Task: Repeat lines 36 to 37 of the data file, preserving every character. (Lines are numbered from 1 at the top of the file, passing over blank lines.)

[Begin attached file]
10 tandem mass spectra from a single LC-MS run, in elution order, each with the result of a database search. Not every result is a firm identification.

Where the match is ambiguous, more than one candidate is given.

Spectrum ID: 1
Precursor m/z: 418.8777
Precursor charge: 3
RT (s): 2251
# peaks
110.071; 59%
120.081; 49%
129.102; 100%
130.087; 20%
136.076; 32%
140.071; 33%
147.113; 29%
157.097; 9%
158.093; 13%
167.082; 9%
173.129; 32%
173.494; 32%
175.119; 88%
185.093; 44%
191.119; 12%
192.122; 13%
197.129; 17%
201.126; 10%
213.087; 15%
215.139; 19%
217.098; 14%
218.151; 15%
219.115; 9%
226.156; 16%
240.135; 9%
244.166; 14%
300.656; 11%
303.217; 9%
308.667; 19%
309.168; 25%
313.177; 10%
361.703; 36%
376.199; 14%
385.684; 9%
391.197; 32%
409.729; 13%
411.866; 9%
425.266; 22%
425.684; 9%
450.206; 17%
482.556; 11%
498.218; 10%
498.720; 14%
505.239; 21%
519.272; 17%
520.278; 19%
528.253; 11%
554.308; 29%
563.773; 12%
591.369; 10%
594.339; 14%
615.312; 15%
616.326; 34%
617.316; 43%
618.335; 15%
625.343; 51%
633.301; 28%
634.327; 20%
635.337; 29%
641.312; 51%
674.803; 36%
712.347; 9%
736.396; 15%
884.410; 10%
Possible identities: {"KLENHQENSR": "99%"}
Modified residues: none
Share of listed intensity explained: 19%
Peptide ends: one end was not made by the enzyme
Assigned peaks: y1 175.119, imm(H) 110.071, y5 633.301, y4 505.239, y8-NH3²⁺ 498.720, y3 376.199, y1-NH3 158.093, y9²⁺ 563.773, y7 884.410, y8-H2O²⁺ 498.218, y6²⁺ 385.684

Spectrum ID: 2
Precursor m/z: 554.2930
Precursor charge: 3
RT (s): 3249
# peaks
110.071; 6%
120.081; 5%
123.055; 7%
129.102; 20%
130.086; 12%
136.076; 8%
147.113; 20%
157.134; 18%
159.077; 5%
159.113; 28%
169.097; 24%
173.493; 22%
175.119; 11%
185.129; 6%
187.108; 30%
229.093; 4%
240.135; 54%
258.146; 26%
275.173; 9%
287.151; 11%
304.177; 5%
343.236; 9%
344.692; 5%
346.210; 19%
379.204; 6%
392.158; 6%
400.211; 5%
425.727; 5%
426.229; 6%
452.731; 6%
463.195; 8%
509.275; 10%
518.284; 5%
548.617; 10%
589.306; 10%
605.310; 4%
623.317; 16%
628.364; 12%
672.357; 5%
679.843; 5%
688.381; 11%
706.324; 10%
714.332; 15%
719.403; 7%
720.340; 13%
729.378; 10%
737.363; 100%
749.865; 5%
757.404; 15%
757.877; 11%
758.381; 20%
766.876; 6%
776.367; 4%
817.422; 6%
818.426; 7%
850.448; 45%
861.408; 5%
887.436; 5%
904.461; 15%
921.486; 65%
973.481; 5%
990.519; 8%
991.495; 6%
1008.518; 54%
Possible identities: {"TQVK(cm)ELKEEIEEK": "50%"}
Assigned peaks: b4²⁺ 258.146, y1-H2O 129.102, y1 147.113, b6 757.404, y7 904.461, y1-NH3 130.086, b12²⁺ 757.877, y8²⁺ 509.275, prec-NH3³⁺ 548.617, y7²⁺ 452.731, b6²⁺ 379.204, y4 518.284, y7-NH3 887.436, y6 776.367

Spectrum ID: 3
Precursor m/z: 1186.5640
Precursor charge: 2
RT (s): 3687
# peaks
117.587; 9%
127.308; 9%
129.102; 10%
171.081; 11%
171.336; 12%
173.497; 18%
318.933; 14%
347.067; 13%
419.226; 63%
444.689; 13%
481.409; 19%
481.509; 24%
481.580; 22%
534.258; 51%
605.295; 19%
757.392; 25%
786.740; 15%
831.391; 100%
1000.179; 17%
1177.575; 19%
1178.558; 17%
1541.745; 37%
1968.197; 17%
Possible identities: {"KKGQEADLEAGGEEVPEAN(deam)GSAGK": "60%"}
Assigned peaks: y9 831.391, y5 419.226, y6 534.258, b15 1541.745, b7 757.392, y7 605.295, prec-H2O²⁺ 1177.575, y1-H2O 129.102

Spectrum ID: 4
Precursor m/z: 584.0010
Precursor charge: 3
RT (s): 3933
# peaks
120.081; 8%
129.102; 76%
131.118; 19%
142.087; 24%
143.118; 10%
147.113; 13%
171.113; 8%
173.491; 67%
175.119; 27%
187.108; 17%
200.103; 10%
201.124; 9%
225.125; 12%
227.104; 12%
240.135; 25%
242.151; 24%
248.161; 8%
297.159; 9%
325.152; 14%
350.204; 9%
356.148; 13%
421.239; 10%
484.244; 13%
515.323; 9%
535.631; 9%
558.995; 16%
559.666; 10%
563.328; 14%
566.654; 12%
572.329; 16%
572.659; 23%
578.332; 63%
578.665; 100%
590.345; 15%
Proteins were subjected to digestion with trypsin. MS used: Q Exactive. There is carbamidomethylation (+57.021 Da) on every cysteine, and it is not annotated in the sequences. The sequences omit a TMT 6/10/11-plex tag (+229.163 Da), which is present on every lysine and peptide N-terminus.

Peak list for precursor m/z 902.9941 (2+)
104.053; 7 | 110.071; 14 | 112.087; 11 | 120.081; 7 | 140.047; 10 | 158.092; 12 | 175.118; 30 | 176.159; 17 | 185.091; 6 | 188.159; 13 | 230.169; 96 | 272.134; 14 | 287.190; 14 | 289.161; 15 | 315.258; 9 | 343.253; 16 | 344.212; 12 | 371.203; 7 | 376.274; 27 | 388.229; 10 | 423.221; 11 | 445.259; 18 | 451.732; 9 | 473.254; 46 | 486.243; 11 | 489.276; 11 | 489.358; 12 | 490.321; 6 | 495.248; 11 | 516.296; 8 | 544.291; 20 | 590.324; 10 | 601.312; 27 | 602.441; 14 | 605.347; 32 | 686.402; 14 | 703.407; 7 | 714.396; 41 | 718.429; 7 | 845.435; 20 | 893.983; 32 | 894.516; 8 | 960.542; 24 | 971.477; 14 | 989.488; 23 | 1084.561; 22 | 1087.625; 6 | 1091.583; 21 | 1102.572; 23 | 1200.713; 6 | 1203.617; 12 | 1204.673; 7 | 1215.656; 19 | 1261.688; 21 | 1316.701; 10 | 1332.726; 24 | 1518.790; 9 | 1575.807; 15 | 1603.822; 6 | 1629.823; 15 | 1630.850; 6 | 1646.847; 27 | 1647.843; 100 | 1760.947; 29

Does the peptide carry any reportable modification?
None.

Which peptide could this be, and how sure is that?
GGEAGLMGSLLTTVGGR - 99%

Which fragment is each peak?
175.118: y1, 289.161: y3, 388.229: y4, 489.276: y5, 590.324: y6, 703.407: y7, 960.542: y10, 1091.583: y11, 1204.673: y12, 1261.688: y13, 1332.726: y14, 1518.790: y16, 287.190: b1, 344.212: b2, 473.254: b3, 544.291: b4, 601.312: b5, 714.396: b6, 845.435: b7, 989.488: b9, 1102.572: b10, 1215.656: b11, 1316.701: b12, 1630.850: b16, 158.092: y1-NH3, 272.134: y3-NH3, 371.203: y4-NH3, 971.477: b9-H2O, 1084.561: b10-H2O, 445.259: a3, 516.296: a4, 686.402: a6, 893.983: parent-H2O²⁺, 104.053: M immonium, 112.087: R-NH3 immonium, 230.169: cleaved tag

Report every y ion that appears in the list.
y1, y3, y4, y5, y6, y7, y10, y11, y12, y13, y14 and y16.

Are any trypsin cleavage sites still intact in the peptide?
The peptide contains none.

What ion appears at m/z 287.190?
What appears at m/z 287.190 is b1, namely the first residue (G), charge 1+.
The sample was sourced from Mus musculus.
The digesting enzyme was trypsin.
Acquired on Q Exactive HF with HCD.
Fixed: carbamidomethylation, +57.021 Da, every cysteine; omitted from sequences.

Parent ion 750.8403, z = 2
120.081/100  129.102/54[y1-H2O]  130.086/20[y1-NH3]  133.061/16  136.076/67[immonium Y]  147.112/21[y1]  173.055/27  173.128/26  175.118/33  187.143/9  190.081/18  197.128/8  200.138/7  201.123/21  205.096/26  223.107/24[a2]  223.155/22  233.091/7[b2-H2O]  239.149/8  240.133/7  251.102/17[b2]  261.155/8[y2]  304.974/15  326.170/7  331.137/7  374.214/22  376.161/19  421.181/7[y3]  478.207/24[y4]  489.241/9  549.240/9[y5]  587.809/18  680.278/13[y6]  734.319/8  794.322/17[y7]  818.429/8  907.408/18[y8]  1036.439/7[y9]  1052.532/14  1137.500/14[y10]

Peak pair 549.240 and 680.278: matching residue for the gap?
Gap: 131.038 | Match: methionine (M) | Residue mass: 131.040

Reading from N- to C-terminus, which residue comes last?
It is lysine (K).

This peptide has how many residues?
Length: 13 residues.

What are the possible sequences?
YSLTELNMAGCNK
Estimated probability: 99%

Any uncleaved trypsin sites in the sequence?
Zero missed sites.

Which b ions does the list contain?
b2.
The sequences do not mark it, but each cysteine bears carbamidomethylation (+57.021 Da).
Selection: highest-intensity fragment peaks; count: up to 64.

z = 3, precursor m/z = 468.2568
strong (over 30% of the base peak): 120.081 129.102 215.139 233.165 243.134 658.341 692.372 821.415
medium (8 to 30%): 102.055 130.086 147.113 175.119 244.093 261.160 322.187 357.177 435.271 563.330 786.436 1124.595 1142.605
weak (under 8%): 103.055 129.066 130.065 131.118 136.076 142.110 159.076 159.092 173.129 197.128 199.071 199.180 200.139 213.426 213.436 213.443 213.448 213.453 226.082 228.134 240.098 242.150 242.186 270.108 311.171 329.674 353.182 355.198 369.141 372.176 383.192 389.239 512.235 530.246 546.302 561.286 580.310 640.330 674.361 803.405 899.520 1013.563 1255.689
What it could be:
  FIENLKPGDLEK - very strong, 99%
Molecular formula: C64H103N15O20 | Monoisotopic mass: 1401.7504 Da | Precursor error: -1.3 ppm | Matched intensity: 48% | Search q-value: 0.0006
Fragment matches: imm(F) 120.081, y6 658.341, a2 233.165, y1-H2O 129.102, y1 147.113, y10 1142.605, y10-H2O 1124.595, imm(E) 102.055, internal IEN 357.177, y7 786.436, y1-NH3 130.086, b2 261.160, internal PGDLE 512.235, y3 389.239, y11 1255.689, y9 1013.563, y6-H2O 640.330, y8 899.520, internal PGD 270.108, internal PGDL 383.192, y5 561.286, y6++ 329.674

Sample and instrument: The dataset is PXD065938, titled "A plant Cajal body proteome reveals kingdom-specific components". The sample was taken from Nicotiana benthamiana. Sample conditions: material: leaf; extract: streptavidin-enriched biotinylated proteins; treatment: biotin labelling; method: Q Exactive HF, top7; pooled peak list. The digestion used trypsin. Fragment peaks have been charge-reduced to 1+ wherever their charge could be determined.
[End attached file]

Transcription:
308.667; 19%
309.168; 25%